Monday, November 11, 2013

QuickPost :: Design And Mental Health

Image from
Another great find at the intersection of Design, Medicine and Technology, via the ever-reliable Co.Design.

Take a look at this piece about the MindBrowser project which uses Design to tackle a common, often devastating and/or fatal, and generally misunderstood and stigmatized illness—Depression.

In the words of the article:
"A clickable online map narrates the thoughts and feelings of a person going through a depressive episode in an attempt to destigmatize a widespread mental illness."

Designer Kim Haagen explains it as follows on the Thoughts Of Depression site:

About the MindBrowser by Kim Haagen. Screenshot from

Haagen demonstrates how the tool works in this video:

Thought of Depression - The Mind Browser from Kim Haagen on Vimeo.
A research on the social effects of depression led to the concept for the Mind Browser. A tool that helps develop emphasis towards the depressed ways of thinking.

Per the Co.Design piece:
"It's still in its prototype stages, existing mainly in video and concept form, but once it’s fully realized, the MindBrowser could be a powerful tool in combatting stigma and ignorance. Haagen has plans to apply the MindBrowser format to all existing mental illnesses."

I am a fan of the "out-of-the-box," curiosity/research-driven and collaborative approach... and, it's always so inspiring when a patient takes on the task of shifting the needle in creative and effective ways. Haagen tells Co.Design about the roots of her project:
“Throughout my life I have had different kinds of experiences with depression,” Haagen tells Co.Design. Out of a personal need to speak openly about the illness, she began to interview depression sufferers and psychologists about their experiences.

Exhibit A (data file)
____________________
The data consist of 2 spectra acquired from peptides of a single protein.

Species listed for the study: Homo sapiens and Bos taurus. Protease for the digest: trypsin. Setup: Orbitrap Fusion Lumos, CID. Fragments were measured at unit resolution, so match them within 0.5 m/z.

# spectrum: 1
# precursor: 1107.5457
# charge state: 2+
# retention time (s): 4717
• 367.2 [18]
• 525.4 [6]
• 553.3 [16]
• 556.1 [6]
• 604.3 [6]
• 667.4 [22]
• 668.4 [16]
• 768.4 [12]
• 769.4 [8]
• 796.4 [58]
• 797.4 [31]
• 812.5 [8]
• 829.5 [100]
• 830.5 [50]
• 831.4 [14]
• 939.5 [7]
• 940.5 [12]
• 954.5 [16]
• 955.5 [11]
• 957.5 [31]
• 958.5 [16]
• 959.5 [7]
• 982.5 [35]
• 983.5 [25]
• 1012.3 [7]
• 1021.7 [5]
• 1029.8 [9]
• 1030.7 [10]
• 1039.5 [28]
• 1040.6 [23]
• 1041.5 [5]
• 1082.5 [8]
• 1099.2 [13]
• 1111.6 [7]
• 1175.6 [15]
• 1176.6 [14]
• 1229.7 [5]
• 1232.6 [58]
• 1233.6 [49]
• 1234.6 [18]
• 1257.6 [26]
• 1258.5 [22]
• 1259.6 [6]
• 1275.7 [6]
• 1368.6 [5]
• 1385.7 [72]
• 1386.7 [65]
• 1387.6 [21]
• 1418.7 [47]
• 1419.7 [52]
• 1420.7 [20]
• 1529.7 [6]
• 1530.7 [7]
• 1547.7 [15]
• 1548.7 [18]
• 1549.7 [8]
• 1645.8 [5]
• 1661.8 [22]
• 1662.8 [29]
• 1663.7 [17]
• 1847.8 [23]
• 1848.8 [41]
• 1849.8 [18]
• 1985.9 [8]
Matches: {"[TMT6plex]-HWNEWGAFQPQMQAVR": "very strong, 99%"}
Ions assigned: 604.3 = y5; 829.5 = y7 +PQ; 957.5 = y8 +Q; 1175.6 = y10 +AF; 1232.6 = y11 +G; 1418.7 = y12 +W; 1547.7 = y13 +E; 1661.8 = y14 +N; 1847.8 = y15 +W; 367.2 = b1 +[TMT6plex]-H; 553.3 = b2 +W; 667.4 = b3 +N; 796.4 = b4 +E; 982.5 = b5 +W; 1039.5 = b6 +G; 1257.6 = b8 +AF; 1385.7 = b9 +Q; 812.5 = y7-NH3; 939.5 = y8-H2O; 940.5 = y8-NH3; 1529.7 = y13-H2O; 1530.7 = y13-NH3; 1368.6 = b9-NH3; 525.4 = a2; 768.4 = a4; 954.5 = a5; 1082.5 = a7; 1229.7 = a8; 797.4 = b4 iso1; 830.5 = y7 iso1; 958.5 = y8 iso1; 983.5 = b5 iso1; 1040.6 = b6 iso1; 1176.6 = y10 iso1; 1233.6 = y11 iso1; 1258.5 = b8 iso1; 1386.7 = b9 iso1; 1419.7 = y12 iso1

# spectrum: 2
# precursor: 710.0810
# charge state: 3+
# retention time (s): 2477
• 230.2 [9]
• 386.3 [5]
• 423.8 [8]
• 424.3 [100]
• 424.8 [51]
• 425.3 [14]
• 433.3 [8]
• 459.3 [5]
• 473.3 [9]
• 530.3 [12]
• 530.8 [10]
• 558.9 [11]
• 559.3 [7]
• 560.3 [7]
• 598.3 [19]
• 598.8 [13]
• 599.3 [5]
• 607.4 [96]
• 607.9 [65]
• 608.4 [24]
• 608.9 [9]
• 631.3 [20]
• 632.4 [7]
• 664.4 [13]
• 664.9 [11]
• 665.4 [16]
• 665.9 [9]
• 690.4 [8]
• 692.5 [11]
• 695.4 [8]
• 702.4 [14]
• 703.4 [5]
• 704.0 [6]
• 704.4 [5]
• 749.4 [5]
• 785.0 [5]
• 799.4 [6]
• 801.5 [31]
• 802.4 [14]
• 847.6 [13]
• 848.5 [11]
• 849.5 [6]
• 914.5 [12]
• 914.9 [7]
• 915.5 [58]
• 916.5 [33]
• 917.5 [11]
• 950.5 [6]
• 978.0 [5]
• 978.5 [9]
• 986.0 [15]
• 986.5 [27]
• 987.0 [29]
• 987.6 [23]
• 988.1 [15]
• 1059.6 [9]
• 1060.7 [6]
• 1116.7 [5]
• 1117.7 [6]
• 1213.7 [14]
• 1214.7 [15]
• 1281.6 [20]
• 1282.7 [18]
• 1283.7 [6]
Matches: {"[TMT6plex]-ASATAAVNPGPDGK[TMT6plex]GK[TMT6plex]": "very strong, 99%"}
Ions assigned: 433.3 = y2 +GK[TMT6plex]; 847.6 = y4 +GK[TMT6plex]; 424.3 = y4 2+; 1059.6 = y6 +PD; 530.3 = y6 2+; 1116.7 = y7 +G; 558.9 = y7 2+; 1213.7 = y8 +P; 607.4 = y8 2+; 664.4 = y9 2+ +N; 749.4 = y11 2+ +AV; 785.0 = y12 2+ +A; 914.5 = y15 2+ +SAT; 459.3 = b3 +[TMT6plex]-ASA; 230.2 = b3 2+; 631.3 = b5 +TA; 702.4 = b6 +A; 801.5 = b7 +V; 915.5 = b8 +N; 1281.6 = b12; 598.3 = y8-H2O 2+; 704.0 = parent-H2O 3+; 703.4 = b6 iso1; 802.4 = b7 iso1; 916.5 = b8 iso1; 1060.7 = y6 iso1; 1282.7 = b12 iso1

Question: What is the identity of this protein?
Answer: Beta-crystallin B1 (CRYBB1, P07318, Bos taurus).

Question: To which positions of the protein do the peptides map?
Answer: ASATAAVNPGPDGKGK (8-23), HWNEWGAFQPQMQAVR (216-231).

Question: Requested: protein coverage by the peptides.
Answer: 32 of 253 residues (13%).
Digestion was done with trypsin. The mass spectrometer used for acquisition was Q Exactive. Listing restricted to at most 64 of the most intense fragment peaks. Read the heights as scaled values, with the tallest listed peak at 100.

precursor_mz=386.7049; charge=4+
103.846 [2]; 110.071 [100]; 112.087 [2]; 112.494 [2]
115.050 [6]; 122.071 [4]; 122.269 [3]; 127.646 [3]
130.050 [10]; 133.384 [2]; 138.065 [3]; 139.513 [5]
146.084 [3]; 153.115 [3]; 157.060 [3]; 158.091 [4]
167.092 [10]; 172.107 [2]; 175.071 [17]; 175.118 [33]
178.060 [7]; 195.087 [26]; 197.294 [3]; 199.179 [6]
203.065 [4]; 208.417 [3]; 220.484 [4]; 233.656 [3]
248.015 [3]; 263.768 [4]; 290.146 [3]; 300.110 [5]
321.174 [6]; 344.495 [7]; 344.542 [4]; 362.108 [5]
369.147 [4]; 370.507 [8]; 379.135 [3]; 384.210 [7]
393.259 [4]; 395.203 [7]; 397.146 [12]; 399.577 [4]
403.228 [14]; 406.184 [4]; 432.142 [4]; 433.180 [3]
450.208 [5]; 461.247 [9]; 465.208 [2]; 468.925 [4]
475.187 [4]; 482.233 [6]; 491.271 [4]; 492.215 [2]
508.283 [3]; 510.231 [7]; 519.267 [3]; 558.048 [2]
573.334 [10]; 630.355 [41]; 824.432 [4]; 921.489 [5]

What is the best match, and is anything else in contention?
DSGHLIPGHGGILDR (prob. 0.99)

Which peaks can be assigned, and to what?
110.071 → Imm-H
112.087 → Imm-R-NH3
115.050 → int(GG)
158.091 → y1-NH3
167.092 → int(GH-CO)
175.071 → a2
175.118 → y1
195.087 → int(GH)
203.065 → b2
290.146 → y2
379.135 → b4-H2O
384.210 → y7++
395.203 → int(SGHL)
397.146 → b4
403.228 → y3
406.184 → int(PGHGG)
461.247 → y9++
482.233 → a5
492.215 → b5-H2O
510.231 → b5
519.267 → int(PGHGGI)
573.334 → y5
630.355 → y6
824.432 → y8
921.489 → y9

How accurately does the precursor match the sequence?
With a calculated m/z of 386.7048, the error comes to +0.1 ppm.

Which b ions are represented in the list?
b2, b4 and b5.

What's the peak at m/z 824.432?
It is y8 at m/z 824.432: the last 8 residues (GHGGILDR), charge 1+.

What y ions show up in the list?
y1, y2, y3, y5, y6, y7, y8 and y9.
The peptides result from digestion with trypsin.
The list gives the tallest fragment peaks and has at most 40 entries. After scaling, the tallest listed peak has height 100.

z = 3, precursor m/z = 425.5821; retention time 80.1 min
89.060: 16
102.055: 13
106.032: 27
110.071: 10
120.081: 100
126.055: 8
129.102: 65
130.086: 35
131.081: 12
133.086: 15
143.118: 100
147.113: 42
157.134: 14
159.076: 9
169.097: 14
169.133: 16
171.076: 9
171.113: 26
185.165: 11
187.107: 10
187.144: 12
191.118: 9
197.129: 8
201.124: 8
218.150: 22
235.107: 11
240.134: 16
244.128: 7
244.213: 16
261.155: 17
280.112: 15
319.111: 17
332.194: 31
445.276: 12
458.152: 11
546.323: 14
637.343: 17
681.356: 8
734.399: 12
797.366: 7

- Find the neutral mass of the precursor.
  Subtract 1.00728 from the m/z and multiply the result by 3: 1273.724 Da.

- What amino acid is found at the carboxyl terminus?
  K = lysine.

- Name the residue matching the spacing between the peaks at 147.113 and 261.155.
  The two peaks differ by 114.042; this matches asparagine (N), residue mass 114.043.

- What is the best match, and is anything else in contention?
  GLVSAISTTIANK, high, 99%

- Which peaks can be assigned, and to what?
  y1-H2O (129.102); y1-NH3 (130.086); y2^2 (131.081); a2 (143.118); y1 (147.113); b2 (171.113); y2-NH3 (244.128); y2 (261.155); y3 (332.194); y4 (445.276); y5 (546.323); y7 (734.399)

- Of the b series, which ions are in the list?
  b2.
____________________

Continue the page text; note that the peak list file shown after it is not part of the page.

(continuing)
Also, I can't help but imagine how extending and building on this approach might work/help if it were to add further participatory components and even evolve into an app/tool that individual patients, psychologists, doctors and caregivers might use.

QuickPost :: Designing Out Medical Error

Herewith, one of the interesting points from a FastCoDesign article about the Designing Out Medical Error Project (DOME):
"(...) the (DOME) project produced insights that should guide future efforts. One is simply encouraging medical professionals and designers to interact. Doing so gives practitioners a chance to see their old equipment "with fresh eyes," says West, and yet such collaborations are rare--despite fruitful partnerships going back to the days of Jeffrey Cooper. "I speak at a lot of medical conferences, and they never even considered that a designer could be involved in this sort of thing," says West. They should, stat." [Emphasis and link placement are mine.]
At least one medical conference embraces the design/medicine collaboration -- Stanford Medicine X (disclosure: I sit on its ePatient Advisory Board). Here's to seeing this rippling out further.

Here's a tweet from the DOME project: